Thanks for your help.
Yes they are 2 different network. As i don't have a good idea about this stuff, did you mean switches like this for example Switch Vlan ?
I've heard also talking about RJ45 splitter, could this work in my case
Here is a picture of what i want to have 2 NET
That switch is a bit confused--what you are looking for is a 'managed' switch with vlan capability. Not sure what that one you linked to will do as it is an unmanaged switch and they usually do not have vlan support.

vlans can do what you want, but if you can set static IP addresses on different subnets for your device a/b, you can also just use regular switches and the devices can communicate over different IP subnets on the same cable.
 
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That is really strange. The description say "smart managed" but the photo shows unmanaged on the device itself. If you look at the third photo in the amazon ad it has a different front panel.
This is all from the tplink store which makes it even more strange.

If you go to tplink that part number give this

They do sell a unmanaged version of that switch but it has a different photo
 
Reactions: low2020
Sep 12, 2020
14
0
10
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That switch is a bit confused--what you are looking for is a 'managed' switch with vlan capability. Not sure what that one you linked to will do as it is an unmanaged switch and they usually do not have vlan support.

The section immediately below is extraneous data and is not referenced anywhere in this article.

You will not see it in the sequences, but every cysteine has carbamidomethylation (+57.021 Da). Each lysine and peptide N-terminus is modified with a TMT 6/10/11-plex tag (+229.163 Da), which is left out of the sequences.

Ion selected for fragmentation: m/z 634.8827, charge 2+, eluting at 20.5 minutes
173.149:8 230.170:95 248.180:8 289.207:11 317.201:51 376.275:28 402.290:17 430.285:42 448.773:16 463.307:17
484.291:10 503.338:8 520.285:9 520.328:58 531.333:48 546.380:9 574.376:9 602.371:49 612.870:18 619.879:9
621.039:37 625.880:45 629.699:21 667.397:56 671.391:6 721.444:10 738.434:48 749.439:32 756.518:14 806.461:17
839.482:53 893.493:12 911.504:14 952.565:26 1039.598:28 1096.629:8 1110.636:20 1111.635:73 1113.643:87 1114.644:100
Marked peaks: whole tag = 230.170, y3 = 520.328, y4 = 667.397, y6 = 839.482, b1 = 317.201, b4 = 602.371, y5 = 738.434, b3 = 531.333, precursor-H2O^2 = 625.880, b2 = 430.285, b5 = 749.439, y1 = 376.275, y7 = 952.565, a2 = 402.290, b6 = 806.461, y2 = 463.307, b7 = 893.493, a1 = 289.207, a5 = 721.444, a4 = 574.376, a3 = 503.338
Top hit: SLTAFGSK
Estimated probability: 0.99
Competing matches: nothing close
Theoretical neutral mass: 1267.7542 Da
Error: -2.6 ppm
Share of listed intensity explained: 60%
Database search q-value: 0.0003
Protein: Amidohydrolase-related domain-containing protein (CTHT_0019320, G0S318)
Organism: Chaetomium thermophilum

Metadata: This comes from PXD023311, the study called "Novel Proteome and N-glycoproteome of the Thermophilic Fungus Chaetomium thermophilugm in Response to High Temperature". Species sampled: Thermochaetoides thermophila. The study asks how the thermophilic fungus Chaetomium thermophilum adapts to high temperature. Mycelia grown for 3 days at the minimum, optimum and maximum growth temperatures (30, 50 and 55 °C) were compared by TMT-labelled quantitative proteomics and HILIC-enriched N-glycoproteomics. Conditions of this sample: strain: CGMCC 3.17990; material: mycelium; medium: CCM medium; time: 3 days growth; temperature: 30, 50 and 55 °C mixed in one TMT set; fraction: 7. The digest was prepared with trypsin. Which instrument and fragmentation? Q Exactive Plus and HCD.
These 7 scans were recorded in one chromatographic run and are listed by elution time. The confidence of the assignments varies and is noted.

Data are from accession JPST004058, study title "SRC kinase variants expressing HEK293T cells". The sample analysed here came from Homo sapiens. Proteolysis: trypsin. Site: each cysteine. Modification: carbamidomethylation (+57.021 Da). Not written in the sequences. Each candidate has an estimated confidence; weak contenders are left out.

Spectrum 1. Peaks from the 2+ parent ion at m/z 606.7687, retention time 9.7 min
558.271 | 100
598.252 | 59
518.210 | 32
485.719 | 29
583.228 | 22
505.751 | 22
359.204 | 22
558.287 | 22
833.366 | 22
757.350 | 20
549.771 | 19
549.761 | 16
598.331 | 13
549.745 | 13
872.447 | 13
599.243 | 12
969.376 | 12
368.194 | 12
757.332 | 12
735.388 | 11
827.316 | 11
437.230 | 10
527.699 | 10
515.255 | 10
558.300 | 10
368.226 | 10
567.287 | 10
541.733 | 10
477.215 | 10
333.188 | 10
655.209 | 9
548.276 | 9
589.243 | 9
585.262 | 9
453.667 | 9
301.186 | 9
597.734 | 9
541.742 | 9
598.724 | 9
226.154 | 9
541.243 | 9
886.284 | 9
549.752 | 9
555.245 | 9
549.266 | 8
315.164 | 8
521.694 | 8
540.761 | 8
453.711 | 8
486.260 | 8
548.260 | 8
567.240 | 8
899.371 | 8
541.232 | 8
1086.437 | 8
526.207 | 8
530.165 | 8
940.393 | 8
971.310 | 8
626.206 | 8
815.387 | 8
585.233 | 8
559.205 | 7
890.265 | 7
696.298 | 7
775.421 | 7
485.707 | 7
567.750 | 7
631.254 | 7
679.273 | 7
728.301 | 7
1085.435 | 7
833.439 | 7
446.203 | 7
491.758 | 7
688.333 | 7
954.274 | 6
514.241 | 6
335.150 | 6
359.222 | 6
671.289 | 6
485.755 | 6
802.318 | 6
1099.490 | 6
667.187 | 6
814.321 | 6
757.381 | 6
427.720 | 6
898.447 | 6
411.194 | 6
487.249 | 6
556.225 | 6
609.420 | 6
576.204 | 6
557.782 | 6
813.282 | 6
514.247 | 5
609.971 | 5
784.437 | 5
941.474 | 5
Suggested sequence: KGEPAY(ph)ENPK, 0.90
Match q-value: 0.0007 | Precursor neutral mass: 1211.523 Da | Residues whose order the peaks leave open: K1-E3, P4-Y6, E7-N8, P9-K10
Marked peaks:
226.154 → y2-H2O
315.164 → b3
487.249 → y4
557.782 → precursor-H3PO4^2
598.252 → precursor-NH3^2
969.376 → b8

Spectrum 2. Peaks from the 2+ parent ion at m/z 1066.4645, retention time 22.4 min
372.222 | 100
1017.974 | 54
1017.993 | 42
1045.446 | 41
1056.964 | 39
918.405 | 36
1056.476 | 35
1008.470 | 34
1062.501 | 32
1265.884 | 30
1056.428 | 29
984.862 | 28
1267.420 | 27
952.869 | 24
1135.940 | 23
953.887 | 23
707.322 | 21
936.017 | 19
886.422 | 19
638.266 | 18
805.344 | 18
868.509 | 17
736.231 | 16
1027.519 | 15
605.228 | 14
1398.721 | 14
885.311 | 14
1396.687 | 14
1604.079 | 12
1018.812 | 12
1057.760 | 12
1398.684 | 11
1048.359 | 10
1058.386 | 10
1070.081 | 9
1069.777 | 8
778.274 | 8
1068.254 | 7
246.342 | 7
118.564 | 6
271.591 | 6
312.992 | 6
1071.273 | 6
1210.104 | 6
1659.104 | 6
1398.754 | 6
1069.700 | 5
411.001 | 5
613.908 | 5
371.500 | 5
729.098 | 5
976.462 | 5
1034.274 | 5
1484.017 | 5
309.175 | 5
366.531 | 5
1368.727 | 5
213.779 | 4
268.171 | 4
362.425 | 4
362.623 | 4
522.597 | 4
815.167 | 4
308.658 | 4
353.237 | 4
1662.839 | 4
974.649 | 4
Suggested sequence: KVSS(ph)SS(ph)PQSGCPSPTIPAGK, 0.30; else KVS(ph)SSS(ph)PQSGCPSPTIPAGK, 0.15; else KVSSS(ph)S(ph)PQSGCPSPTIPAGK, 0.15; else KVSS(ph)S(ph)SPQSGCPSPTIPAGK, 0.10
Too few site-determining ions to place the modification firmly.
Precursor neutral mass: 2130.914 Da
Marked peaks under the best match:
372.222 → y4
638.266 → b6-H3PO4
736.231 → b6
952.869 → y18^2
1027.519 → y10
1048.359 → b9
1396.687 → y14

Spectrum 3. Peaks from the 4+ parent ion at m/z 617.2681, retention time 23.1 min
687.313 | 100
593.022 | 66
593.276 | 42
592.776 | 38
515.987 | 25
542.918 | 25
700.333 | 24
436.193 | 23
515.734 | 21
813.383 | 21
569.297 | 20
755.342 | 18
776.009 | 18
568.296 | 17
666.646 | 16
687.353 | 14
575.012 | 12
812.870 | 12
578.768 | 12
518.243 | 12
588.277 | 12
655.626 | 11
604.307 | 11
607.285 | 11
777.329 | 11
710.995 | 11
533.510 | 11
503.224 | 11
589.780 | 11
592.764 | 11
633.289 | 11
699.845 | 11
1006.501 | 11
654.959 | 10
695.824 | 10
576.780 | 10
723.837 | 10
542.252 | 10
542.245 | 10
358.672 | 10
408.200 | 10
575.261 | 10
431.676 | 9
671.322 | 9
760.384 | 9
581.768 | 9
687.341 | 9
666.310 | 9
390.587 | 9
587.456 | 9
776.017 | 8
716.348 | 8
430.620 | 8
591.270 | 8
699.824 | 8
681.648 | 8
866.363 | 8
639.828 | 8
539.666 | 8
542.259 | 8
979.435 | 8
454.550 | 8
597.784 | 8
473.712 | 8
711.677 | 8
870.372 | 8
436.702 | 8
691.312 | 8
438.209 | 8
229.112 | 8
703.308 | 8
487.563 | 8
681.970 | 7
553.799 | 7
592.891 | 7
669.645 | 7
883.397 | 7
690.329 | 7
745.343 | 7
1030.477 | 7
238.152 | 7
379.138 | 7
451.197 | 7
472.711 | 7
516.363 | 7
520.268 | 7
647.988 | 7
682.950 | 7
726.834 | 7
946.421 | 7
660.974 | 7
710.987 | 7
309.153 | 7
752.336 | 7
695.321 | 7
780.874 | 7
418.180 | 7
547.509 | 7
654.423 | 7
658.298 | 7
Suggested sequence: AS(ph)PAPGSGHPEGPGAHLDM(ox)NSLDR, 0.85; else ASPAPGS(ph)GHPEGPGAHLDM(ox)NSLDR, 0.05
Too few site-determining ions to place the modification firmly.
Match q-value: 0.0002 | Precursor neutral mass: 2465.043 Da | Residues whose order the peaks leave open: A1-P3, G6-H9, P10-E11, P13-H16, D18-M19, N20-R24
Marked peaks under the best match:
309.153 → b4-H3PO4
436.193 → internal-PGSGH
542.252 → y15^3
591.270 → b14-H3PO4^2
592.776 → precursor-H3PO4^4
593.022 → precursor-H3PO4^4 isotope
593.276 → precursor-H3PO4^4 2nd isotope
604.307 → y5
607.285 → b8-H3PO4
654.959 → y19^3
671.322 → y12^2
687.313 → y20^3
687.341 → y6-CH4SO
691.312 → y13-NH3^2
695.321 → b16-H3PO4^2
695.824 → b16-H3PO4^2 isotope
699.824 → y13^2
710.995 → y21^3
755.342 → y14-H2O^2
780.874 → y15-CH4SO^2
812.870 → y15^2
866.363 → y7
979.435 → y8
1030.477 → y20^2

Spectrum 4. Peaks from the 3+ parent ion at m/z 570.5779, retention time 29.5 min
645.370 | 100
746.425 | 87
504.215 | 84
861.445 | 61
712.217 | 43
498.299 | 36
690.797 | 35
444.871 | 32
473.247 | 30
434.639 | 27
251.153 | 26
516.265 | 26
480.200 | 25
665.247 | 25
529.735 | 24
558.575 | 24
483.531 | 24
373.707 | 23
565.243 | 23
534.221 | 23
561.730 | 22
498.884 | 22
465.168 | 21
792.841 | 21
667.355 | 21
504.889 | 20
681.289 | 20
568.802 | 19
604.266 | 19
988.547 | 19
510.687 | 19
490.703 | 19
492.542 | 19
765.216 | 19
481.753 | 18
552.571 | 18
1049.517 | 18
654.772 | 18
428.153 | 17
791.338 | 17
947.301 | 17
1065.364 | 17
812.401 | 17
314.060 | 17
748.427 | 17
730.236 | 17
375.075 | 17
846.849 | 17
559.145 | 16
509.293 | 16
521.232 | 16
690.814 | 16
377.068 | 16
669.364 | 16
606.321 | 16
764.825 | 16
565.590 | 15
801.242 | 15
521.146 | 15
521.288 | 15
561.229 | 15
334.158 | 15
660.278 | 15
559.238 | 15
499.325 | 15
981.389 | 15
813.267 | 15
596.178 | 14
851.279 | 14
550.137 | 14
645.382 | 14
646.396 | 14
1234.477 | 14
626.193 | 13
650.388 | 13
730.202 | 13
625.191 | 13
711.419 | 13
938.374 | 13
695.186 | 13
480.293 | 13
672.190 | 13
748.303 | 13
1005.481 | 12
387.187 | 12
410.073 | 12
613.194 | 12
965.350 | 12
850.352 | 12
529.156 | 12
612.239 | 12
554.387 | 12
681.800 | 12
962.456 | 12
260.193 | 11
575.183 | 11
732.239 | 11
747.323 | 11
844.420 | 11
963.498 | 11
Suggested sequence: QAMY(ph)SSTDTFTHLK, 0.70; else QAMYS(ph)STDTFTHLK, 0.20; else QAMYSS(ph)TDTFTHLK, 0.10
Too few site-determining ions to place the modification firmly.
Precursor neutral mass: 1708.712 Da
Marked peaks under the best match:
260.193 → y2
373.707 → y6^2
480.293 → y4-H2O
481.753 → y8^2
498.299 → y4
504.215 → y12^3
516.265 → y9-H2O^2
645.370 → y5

vlans can do what you want, but if you can set static IP addresses on different subnets for your device a/b, you can also just use regular switches and the devices can communicate over different IP subnets on the same cable.
I wanted to mention that, yes i can set static IP for devices, in this case how will be the configuration (can you please elaborate the section in red)

Thanks.
 
This is basically a very non standard way to do this. You must manually set the IP on all the device. You can not use things like DHCP because these are broadcast messages and broadcast go to all devices no matter the subnet.

So you would set for example

192.168.2.50 and 192.168.2.51

For the other pair you would set

192.168.1.50 and 192.168.1.51

Both you would use a subnet mask of 255.255.255.0. Those are just example addresses key is the third octet is what makes this work.